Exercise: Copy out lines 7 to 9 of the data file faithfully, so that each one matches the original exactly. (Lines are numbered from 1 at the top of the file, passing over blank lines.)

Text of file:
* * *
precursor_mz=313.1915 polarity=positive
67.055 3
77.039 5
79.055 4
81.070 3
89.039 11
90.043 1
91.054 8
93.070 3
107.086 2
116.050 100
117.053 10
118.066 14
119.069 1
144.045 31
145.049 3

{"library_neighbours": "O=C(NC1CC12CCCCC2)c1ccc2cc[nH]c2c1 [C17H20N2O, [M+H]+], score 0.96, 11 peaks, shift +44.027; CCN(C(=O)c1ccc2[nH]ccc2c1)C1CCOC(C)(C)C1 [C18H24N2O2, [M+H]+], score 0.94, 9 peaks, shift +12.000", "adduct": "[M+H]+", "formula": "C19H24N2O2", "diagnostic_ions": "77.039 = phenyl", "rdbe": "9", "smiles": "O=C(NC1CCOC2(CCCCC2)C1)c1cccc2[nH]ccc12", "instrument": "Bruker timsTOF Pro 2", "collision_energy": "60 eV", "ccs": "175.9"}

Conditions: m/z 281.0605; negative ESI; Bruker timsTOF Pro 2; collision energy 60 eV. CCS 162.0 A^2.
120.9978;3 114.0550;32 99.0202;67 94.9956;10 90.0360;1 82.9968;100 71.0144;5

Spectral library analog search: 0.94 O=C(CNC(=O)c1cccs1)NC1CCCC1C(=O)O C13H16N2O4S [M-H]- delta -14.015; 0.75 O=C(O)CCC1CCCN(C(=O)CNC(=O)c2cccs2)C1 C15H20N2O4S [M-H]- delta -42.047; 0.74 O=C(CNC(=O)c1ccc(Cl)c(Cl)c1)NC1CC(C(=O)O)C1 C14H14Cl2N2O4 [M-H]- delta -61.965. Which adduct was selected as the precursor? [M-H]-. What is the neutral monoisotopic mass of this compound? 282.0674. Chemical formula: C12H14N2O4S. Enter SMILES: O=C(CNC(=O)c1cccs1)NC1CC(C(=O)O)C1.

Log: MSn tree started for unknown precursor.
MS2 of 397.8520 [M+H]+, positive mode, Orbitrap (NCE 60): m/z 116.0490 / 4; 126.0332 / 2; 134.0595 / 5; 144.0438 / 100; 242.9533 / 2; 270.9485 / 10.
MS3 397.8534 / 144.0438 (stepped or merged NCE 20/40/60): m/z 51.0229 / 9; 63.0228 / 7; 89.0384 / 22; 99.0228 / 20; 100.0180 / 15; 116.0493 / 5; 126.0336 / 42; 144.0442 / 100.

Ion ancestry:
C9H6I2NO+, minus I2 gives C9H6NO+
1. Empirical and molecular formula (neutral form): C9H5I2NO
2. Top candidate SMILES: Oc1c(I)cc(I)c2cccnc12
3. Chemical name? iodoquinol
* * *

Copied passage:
90.043 1
91.054 8
93.070 3